Everyday the news channels, the news papers and all those business journals keep on chanting things about the Sensex – “The BSE stock index is in a roll , the NSE too has scaled unprecedented heights touching these many points.”
What's this Sensex?
Well it is the benchmark index for the Indian stock market. It is the most frequently used indictor while reporting on the state of the market. The index has just one job: To capture the price movement. So a stock index will reflect the price movements of shares while a bond index captures the manner in which bond prices go up or down. If the Sensex rises, it indicates the market is doing well. Since stocks are supposed to reflect what companies expect to earn in the future, a rising index indicates investors expect better earnings from companies. It is, therefore, also a measure of the state of the Indian economy. If Indian companies are expected to do well, obviously the economy should do well too. The Sensex stands for The Bombay Stock Exchange Sensitive Index.
What is the Sensex made of?
Thirty stocks! That's right. Just 30 stocks tell you how the market is faring. These thirty stocks are the most actively traded stocks in the market. In fact, they account for half the BSE's market capitalization ( Market cap is the worth of a company in terms of it’s shares! To put it in a simple way, if you were to buy all the shares of a particular company, what is the amount you would have to pay? That amount is called the “market capitalization”. To calculate the market cap of a particular company, simply multiply the “current share price” by the “number of shares issued by the company”!)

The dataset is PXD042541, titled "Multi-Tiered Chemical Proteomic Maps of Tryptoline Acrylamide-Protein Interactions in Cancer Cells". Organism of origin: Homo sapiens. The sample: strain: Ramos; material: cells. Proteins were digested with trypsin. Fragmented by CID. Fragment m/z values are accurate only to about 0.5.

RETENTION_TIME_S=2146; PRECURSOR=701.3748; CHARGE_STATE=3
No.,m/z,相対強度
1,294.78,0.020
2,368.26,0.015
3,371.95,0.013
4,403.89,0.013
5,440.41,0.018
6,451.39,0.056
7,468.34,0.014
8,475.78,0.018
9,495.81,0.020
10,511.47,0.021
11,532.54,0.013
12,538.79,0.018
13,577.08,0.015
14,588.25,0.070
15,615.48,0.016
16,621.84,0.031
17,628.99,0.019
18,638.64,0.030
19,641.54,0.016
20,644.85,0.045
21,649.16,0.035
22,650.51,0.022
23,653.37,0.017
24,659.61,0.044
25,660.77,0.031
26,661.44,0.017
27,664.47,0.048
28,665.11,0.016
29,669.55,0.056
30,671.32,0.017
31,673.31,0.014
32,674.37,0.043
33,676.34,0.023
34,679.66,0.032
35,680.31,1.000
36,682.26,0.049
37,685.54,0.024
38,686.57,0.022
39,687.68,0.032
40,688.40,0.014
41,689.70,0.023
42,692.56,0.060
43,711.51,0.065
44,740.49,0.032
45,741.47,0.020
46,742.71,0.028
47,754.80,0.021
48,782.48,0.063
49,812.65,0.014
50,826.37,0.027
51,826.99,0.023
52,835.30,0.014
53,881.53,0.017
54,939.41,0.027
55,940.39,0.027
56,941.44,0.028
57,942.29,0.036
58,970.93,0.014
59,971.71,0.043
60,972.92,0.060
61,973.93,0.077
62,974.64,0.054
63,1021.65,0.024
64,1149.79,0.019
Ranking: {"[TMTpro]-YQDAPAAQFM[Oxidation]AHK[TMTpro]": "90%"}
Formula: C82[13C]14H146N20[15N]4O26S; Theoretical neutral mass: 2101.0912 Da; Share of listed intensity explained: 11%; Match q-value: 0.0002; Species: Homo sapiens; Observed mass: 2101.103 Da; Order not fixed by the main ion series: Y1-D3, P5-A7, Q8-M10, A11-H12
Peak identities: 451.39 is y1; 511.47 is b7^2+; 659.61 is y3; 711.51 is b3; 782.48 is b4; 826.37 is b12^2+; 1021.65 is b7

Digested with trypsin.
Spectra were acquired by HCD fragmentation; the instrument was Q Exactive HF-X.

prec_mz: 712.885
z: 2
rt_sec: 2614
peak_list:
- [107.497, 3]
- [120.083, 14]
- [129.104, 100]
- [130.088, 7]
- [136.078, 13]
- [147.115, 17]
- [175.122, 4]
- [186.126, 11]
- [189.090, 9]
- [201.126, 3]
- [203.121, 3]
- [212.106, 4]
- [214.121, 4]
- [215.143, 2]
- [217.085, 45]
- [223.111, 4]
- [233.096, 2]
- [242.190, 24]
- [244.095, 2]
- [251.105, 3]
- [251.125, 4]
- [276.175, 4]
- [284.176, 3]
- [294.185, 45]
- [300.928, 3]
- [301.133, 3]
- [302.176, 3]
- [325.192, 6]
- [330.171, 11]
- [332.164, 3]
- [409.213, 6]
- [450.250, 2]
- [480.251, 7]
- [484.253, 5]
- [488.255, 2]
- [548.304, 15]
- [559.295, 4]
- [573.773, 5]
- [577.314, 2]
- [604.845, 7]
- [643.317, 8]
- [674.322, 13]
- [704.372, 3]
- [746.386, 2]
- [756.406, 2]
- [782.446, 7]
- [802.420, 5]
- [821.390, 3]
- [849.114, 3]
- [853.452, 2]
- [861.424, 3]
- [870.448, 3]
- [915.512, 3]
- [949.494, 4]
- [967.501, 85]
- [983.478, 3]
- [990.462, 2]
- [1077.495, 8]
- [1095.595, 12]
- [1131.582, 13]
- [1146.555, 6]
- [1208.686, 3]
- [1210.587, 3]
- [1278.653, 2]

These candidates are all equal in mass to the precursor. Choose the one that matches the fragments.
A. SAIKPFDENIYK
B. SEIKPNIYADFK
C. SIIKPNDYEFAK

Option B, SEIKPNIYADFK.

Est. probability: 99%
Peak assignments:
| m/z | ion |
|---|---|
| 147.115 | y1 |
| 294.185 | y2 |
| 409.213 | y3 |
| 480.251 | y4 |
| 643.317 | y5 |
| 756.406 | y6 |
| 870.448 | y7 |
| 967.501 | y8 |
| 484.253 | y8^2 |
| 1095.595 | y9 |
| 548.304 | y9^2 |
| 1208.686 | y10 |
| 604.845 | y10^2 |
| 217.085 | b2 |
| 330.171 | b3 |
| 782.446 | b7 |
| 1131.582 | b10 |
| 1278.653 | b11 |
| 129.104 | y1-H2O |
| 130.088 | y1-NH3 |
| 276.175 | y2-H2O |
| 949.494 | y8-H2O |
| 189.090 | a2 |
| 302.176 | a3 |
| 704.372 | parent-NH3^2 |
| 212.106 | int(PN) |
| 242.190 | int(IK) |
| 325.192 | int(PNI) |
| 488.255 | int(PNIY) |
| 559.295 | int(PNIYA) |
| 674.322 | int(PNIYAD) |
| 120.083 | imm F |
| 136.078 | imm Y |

Besides, they represent 13 sectors of the economy and are leaders in their respective industries. Now that sounds fair, doesn't it? So how are these 30 prized stocks selected? Well, the stocks are selected by the Index Committee that consist of individuals including academicians, mutual fund managers, finance journalists, independent governing board members and other participants in the financial markets. The following criteria is taken into consideration for selecting these 30 stocks:
▪ The stock should have been traded on each and every trading day (the days on which the stock market works) for the past one year.
▪ It should be among the top 150 companies listed by average number of trades (buying or selling of shares) and the average value of the trades (in actual rupee terms) per day over the past one year.
▪ The stock must have been listed on the BSE for at least one year.
The Sensex/ The Bombay Stock Exchange Sensitive Index is the oldest index in the country. It was born in 1986. Apart from the BSE , stocks are traded in all major stock exchanges of the state. However in terms of volume of transaction and popularity, the National Stock Exchange or NSE follows close. The National Stock Exchange has an index called the Nifty (officially called S&P CNX Nifty). This name can be credited to the 50 stocks that comprise its index.
The Nifty has 50 stocks covering 24 sectors, as against 30 stocks and 13 sectors for the Sensex.These 50 stocks account for around 60 percent of the market capitalization.
Apart from the BSE and NSE there are other sectoral indices as well that reflect the sentiments of the stocks related to one particular sector. For example, the BSE's IT Index captures the price movements of information technology stocks while its Bankex represents the change in the prices of bank stocks. So a look at the specific sector index will tell you about that particular sector. For instance, bank stocks may not be performing and that will be reflected in the Bankex falling or remaining stagnant even though the Sensex might have gone up.